Nonetheless, I am amazed that every textbook I have seen uses the "optimize a quadratic form on the unit ball" argument rather than this algebraic once. Lots of students don't remember multivariable calculus well, and existence of maxima of continuous functions on multidimensional bounded domains is complicated. Plus, I find a lot of students have trouble with an inductive process like getting one eigenvector and splitting off an orthogonal complement.
This argument is just shuffling algebra around, combined with the fact that a sum of squares is nonzero. It seems clearly easier to me.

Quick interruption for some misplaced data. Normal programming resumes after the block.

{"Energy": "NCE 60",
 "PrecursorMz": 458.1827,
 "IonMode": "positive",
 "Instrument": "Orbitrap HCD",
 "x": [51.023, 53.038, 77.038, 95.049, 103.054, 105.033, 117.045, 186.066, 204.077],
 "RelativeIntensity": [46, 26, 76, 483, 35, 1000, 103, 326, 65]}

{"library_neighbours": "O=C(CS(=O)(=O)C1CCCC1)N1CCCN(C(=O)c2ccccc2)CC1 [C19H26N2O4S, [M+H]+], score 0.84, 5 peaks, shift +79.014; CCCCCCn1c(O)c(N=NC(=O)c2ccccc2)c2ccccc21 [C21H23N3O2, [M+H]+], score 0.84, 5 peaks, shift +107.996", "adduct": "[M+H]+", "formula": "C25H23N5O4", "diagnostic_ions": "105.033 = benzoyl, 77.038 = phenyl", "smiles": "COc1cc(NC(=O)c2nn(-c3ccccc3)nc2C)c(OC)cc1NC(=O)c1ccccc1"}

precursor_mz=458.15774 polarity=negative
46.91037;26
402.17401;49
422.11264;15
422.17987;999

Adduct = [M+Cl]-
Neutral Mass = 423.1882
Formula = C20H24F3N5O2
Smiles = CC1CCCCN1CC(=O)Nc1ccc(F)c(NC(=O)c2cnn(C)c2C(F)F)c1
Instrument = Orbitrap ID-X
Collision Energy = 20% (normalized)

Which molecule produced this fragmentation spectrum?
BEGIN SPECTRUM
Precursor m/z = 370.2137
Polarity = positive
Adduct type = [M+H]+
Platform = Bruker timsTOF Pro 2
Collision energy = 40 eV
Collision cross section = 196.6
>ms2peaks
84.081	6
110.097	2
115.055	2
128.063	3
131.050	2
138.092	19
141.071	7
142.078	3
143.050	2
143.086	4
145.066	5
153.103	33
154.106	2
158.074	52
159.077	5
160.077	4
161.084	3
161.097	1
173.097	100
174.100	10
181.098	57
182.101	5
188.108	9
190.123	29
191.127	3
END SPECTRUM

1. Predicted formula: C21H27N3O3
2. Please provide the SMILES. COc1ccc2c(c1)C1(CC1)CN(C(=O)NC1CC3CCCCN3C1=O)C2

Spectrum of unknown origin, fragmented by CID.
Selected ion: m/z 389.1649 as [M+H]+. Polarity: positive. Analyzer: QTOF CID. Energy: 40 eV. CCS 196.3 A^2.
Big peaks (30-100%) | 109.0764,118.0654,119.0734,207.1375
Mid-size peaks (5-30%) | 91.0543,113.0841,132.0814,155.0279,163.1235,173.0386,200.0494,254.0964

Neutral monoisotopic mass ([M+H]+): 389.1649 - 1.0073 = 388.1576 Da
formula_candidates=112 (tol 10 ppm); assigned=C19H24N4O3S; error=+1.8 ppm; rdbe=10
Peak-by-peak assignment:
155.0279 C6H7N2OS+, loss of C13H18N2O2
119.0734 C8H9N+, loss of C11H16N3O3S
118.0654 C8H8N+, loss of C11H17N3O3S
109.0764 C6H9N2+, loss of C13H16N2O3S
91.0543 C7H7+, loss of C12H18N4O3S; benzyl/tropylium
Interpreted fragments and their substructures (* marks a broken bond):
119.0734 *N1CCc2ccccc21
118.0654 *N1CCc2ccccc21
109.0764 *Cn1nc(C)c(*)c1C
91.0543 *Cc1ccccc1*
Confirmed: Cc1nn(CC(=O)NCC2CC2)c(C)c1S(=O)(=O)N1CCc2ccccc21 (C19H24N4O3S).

The people over at Secret Blogging Seminar have a great post on a calculus-free proof of the spectral theorem. I have a group of (very) applied mathematical students, many of whom have never had a multivariate calculus course, so a proof like this will be great. From the post:
I came across an interesting article on Digg about how to save (or not) for your child's college education. Small spoiler:
I’ll argue that what the original $18,000 investment could have given your child over 18 years is more valuable, enjoyable and memory-making than one year of college ever could be.
Doing and teaching mathematics.